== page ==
Only use flash as a last resort.
If you have to use flash—say it’s a special occasion with family, and you’re outdoors at night—Larrow advises being intentional about the distance between the subject and the camera. He noted that the flash on iPhones can cover a distance of 20 feet, but it’s not going to be very effective from that far away. And if you’re too close, the flash can blow out your subjects, particularly people with lighter skin tones. “Somewhere in the 3- to 5-foot range is where you want to be, and if you have a darker skin tone, getting a little bit closer might help,” he said.
If there’s one light source, like a lamp of a streetlight, “shooting so that the photographer’s back is to the light source is always helpful,” he explained, “because then, that light is going past the photographer onto the subject.”
If, for some reason, you’re in a place that’s pitch-black and you really want to take a group photo, you can have everyone turn on the flashlights on their phones to add additional light to the scene, Larrow said. The idea is to have as much light as possible, and for it to be as even as possible. “But I generally avoid flash unless absolutely necessary,” he added. “It’s not a big light and it’s generally everyone’s excuse to take terrible photos.”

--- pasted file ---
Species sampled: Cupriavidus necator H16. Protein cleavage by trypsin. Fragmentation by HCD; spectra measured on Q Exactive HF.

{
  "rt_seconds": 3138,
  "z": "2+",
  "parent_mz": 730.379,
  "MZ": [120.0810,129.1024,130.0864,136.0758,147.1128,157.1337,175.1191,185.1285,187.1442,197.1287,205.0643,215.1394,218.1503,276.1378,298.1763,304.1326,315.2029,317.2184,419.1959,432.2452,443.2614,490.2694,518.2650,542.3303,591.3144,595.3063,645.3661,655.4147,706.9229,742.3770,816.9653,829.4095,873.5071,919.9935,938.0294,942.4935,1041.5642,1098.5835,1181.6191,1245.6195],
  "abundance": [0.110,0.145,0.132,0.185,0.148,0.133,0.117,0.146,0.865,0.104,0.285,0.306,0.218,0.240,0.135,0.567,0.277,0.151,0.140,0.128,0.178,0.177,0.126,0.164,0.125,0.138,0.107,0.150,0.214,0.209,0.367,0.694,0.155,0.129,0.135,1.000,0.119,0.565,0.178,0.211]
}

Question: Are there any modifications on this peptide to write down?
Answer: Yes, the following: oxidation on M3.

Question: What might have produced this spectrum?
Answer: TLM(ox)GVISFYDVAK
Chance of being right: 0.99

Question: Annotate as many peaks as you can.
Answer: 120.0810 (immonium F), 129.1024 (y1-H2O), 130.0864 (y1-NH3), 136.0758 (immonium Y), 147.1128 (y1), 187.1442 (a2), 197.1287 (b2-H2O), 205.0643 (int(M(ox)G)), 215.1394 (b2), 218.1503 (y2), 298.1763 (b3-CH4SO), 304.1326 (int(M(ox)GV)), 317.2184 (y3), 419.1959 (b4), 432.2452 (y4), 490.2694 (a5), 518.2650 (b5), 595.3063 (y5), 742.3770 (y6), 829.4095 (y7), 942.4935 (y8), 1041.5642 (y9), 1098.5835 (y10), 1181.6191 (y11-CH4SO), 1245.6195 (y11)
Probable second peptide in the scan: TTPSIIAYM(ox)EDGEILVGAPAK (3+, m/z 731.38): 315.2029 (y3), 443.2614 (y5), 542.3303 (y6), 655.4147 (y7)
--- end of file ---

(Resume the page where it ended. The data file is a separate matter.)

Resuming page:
“If you’re ever asking yourself, ‘Did I edit this too much?’ the answer is almost always yes.”
While it’s easy to overdo it, Larrow says it’s fine to use editing tools sparingly. He advises adjusting the white point and the black point to make the whitest white and the blackest black distinct in your image. Then, play with the highlights and shadows to make the brightest parts of an image stand out.
“If you’re going to use ‘clarity,’ don’t use ‘sharpen,’” he noted. What’s the difference between the two settings? Sharpen makes every single pixel in the image sharper, while clarity increases the contrast of the midtones, so it’s less harsh—but you still shouldn’t use it too liberally. If you feel the need to use sharpen, it probably means that your photo is out of focus, “and no amount of sharpen is going to fix that,” Larrow said, “so either embrace that it’s out of focus, or try taking the photo again.”